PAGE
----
Wednesday, February 22, 2017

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The Bicentennial Director

History was made on nomination morning. Once again, a bunch of white men were up for Best Director. But for the first time ever, a woman's touch was finally felt in the category. That was the Italian filmmaker Lina Wertmüller, up for her study of an asshole in fascist Italy, Seven Beauties, which she also wrote. Wertmüller came from the theatre, where she met her future muse Giancarlo Giannini; they not only collaborated on Seven Beauties, but also Swept Away, The Seduction of Mimi, and Love and Anarchy. Her entry into film was be as assistant director on Fellini's 8 1/2.

Wertmüller broke through the boys' club, though it would be another 33 years before a woman actually won the damn thing. But that's not to dismiss the actual winner of the 1976 Oscar:

I mean, have you seen Rocky? It's pretty freeking great.

Anyway, the nominees, after the jump.

Mom did not take part.

John G. Avildsen

People remember the montage, the music, the big fight - all great, all authentic, all truly attention-grabbing. But Avildsen also grabs your attention with his quieter moments, like Rocky and Adrian's first date, or Mickey's pitch to manage Rocky...hell, Rocky just coming home and feeding the turtles. Direct, honest storytelling.

Ingmar Bergman
Face to Face

I love the Bergmans that I've seen, but this one feels like a Greatest Hits that misses the mark. Ghostly realism, lucid dreams, whispers, stone-facedly frank sex and adultery, unraveling women - but unlike past Bergmans, where each element deepens the experience, in this case, it feels like throwing spaghetti at a wall. Even visually, it's kind of a dud.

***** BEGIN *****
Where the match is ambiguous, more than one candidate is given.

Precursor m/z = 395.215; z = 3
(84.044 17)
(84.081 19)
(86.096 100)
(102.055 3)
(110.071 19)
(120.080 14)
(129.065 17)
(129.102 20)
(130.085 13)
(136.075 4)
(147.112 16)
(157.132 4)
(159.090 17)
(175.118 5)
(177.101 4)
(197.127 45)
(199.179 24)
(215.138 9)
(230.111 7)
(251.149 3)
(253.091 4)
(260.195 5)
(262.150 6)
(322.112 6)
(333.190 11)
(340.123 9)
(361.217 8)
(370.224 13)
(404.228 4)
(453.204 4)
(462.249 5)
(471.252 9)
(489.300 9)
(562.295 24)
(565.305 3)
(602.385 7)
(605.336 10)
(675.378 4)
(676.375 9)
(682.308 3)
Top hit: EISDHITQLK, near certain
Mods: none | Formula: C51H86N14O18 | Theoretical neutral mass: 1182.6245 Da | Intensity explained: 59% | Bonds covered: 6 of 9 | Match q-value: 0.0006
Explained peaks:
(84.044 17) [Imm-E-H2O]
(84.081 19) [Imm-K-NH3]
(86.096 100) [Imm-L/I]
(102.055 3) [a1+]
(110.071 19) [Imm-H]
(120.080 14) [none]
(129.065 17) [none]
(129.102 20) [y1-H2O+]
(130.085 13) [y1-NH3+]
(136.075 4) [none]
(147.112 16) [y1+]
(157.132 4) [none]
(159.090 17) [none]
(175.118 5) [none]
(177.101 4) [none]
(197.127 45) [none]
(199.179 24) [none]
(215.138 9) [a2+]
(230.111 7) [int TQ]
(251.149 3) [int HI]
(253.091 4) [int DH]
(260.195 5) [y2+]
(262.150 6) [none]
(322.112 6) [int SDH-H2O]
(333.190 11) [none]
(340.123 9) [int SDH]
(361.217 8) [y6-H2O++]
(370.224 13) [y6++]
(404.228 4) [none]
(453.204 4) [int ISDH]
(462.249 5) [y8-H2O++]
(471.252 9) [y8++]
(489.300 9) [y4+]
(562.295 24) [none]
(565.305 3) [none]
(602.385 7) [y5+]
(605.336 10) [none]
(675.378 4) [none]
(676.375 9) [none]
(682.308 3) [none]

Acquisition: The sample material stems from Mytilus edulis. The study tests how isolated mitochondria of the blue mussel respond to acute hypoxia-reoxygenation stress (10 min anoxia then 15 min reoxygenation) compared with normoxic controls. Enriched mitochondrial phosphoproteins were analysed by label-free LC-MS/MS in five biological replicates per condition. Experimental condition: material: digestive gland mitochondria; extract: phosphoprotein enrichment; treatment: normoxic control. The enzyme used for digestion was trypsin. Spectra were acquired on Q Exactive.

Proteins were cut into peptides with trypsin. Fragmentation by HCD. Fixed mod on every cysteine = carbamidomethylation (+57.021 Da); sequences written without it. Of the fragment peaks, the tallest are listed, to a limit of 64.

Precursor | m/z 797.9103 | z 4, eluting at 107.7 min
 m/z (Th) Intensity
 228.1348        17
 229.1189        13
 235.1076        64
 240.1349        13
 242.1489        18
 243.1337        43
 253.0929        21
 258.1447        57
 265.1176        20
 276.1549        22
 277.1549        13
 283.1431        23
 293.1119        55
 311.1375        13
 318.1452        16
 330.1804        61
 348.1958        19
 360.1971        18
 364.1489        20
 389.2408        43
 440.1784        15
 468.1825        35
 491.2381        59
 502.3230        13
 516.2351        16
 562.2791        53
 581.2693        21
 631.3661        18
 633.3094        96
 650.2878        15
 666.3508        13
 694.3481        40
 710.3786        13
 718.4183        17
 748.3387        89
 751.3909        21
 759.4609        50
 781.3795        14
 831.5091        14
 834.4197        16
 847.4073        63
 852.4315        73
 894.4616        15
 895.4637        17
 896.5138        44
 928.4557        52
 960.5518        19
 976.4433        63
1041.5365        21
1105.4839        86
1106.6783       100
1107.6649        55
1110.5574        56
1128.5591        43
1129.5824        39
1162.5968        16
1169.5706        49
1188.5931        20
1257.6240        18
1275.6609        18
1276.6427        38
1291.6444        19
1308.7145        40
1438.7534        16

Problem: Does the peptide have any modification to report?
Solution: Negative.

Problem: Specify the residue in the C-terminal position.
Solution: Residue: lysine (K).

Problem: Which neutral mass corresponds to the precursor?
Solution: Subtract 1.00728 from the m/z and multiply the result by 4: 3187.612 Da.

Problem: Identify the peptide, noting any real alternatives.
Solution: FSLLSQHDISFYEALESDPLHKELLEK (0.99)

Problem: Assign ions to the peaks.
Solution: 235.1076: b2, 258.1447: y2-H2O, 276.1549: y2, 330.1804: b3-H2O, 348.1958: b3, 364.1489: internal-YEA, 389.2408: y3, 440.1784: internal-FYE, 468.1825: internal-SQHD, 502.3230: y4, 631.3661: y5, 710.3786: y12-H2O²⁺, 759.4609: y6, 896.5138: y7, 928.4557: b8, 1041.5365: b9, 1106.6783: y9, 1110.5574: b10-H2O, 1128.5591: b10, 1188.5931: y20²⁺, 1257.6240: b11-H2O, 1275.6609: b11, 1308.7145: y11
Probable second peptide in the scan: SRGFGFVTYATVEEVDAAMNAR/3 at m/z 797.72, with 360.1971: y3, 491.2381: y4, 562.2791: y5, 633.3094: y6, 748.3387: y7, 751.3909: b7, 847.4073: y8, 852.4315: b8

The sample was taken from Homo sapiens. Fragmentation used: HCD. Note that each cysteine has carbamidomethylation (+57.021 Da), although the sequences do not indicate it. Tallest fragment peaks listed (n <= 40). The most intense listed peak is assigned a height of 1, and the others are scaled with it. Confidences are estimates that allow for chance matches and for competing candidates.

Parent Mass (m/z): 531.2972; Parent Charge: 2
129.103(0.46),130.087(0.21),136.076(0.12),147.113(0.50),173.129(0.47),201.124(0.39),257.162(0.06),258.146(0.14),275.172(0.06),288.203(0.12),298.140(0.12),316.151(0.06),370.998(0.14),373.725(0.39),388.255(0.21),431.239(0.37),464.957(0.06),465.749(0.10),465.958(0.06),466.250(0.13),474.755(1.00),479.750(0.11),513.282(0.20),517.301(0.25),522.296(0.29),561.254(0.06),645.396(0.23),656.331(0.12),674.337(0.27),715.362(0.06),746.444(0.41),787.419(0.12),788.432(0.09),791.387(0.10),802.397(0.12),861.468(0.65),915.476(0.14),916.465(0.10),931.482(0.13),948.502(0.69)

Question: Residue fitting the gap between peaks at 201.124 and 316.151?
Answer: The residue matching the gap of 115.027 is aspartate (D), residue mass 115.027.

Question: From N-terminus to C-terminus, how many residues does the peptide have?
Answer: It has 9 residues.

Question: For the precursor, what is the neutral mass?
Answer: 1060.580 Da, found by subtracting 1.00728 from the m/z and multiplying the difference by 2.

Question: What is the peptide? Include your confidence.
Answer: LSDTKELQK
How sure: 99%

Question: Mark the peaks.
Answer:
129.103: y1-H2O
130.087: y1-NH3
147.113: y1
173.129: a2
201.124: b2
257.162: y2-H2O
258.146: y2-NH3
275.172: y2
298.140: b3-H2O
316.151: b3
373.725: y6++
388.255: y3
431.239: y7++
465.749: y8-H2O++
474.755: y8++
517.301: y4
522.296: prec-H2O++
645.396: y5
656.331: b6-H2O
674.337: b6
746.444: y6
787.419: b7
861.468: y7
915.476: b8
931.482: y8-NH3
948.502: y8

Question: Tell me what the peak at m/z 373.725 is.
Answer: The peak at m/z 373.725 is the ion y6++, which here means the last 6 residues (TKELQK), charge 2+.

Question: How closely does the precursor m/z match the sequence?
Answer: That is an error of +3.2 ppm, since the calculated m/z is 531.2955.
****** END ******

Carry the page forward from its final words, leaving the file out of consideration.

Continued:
Sidney Lumet

Here's a man who knows how to play his moments. He gets up in Howard Beale's face in that game-changing, "mad as hell" monologue. He keeps the terrifying Arthur Jensen at the end of an infinite table, somehow making him more powerful. He makes just one cut during a conspiracy to assassinate a journalist, and that's to the one guy expressing doubt...only to say, "The network can't be implicated." Otherwise, it's a chilling, static wide shot, impersonal. And even though the filmmaking itself is deliberate - is very much a film - his actors behave as though there are no cameras, like we are flies on the wall, witnessing reality.

Alan J. Pakula
All the President's Men

The most patient and trusting of the nominees here, and not just of his actors, though that shot where Robert Redford has an entire phone conversation for six uninterrupted minutes (was it really that long? my God it breezes by!) is nothing to sneeze that. But he also trusts his audience - the movie closing with Woodward and Bernstein writing their big story, while Nixon is inaugurated for his second term on the TV behind them, is dramatic enough, but the fact that it, too, is uninterrupted. The fact that Nixon's triumph is there in the background, about to be brought down. It adds an extra gut-punch.

Lina Wertmüller
Seven Beauties

Yesterday, I talked about Wertmüller's screenplay, her ability to make her protagonist "simultaneously repulsive, pitiable, and sympathetic". She pulls off a similar trick tonally, making a film that's consistently amusing and surprisingly bleak. Her visuals, from the sets to the cinematography, emphasize the ugliness of this story, this period. She gets under your skin - I swear I didn't think I'd remember this movie, but I think about it a lot.


My rankings:
5. Ingmar Bergman
4. Lina Wertmüller
3. John G. Avildsen
2. Alan J. Pakula
1. Sidney Lumet

Oscar awarded Avildsen, but the official vote of the Silver Screening Room goes to...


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